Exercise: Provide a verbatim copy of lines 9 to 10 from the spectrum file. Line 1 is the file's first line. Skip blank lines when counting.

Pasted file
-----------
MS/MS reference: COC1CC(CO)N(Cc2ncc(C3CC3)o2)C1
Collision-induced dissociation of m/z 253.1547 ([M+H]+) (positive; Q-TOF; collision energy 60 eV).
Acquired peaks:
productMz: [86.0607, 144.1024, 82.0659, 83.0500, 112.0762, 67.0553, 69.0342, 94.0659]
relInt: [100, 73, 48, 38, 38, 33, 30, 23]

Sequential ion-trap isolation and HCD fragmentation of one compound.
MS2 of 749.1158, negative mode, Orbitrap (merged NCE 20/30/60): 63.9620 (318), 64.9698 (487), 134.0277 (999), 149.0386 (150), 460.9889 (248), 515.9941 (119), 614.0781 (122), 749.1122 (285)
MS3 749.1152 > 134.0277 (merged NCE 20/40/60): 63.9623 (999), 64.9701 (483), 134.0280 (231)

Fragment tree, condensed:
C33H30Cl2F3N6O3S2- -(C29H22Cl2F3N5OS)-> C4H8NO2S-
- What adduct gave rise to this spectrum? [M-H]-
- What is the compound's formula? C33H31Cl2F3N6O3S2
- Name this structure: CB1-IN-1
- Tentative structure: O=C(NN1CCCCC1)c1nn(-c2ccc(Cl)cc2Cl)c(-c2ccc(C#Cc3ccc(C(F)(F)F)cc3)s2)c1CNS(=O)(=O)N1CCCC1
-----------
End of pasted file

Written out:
Fragment tree, condensed:
C33H30Cl2F3N6O3S2- -(C29H22Cl2F3N5OS)-> C4H8NO2S-